The calibration has been set to 1 volt = 1 henry. This requires that the alternating current through the unknown inductor be 2.6526 mA for 60 cycles (3.1831 mA for 50 cycles). That's not likely to overload a 1 amp transformer is it? But remember that the transformer secondary winding and the resistor must carry the DC as well. The AC when passed through the 1.00 ohm resistor produces a voltage drop of 2.6526 mV for 60 cycles (3.1831 mV for 50 cycles). This voltage is amplified by one half of a TLO72 op amp which has a gain of 92.248 for 60 cycles (78.540 for 50 cycles) (or as close as you can come to that) which brings it up to .25 volts. When the range switch is in the SET position this .25 volts is fed to the AC voltmeter circuit. The circuit produces a full-scale reading with .5 volts AC applied to its input. The variable transformer and the voltage range switch are adjusted in concert until the meter comes to the SET mark at mid-scale. All of this scaling is equivalent to making the calculations described in the "How It Works" section. The number of volts across the inductor will now equal the number of henrys in the inductor. When you apply DC the applied alternating voltage will not change but the AC through the inductor will. The "Operation" section will completely describe the correct operating procedure.

The AC voltmeter circuit is a standard current feedback circuit. For a given direction of current there is only one current path from the output of the op amp to ground. That makes it a series circuit and the same current MUST flow through each element in the series path. The current in the trimmer is converted to a voltage and fed back to the inverting input. Therefore the current waveform is exactly the same as the input voltage waveform. Current in the meter will also be equal in amplitude to the current in the trimmer. The only difference is that because the meter is in the center of a bridge rectifier the current will always be in the same direction. Thus all diode nonlinearity is removed and the meter can have a linear scale.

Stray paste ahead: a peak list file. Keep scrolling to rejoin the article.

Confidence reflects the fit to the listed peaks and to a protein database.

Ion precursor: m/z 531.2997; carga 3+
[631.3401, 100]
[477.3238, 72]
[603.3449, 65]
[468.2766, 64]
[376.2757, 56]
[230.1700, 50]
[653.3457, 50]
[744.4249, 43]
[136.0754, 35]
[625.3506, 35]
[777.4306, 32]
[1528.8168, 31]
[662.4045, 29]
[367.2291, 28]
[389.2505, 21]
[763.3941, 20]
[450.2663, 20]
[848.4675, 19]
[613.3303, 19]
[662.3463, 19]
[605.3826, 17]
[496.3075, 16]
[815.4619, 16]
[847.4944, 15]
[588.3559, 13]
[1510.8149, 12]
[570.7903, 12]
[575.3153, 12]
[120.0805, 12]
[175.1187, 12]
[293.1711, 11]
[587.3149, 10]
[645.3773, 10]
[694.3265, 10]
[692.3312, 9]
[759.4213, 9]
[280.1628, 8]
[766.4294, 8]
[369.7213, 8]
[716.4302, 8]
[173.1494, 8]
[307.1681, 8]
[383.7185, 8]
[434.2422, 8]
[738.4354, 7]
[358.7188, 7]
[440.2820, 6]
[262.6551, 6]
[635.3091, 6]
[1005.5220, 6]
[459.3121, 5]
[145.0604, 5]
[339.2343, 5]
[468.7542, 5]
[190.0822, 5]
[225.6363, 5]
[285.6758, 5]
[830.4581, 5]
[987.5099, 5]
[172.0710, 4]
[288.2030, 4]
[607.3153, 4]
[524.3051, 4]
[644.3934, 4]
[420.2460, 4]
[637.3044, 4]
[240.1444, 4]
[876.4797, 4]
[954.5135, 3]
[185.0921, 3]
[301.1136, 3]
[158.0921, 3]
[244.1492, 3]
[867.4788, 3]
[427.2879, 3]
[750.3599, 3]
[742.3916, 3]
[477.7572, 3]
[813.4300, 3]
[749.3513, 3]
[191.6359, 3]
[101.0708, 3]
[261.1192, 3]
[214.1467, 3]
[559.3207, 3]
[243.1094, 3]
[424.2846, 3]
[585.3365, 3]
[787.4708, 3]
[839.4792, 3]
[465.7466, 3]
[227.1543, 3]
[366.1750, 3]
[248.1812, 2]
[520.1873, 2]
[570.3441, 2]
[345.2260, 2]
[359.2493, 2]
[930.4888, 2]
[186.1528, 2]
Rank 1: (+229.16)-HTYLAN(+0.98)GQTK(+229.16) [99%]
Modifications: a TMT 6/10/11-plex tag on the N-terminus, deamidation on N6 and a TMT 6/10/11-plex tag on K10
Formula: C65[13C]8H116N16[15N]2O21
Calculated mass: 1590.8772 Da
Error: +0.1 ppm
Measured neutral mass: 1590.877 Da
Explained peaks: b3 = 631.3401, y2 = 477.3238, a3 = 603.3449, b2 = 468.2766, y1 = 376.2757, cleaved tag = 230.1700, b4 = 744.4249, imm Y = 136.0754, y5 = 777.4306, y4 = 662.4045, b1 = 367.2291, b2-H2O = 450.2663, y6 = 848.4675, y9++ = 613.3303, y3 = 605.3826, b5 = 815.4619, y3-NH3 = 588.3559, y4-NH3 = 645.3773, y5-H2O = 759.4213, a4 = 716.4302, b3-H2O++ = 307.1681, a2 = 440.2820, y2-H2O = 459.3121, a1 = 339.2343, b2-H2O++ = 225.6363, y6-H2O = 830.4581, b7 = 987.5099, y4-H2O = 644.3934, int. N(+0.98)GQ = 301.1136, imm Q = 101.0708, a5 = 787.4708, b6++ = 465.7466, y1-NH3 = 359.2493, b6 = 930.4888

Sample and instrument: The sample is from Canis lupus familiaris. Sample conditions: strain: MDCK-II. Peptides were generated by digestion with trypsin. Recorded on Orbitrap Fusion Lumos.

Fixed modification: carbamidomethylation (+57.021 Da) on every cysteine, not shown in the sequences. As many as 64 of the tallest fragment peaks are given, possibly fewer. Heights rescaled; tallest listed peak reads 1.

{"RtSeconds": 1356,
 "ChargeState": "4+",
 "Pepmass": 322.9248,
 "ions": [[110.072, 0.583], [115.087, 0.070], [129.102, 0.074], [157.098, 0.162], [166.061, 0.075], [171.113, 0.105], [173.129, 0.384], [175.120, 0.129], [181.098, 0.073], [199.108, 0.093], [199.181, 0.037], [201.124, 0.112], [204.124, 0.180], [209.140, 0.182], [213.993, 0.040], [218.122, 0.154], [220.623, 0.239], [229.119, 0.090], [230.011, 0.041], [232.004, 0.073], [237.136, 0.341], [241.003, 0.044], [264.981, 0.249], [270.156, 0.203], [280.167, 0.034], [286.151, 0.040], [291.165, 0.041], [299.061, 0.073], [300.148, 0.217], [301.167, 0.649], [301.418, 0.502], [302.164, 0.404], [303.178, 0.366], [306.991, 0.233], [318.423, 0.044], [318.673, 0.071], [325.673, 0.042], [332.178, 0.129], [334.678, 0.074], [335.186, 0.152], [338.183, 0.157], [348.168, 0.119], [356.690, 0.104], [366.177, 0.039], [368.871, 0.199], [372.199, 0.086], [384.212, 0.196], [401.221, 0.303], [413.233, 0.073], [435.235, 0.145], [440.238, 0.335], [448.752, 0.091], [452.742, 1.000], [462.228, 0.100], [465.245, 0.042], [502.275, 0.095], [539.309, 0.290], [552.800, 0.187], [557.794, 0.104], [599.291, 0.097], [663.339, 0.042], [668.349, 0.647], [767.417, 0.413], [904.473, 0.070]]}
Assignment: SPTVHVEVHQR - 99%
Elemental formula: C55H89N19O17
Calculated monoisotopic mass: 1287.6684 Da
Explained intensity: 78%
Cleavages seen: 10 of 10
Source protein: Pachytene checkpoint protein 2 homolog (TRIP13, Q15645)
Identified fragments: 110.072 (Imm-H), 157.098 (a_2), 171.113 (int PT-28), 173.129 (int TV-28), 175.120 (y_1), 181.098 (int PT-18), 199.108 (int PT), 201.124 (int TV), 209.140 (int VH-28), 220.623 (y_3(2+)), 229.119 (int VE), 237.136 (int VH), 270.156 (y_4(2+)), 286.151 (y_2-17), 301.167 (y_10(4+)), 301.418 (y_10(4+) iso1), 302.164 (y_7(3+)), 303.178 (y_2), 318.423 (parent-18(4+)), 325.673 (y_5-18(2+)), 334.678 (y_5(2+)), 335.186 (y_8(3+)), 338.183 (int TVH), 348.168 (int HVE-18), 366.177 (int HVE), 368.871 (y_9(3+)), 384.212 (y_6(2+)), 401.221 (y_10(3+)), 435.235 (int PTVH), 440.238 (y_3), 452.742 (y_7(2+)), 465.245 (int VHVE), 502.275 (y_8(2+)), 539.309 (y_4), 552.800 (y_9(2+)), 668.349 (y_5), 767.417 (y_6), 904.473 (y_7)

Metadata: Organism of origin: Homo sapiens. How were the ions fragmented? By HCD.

One thing I forgot is the fact that a large part of the world operates on 50 cycles per second current. This changes a number of things about the calibration of the instrument. The calibration procedure now gives alternative procedures for 50 cycle current.

In addition the following changes have been made.

  1. The resistor which was formerly 0.909 ohms has now been specified as 1.00 ohm 1 % 1 watt. If you can't get a 1% it isn't critical but I would strongly recommend against using a carbon composition resistor. These resistors are not stable over the long term. A wire wound would be best. Get as close to 1 ohm as you can.
  2. The calibration pot on the set level amplifier has been changed to 5 k ohms. This will give enough range to bring the meter into calibration for both 50 and 60 cycle current. If you use a one turn pot it may be difficult to set it to the exact value required. A 20 turn screwdriver adjustable pot is recommended.
  3. The coupling capacitor from the current sensing resistor to the amplifier has been changed from 47 microfarads to 4.7 microfarads. This should make it easier to set the DC power supply to bring the meter pointer to the DC mark.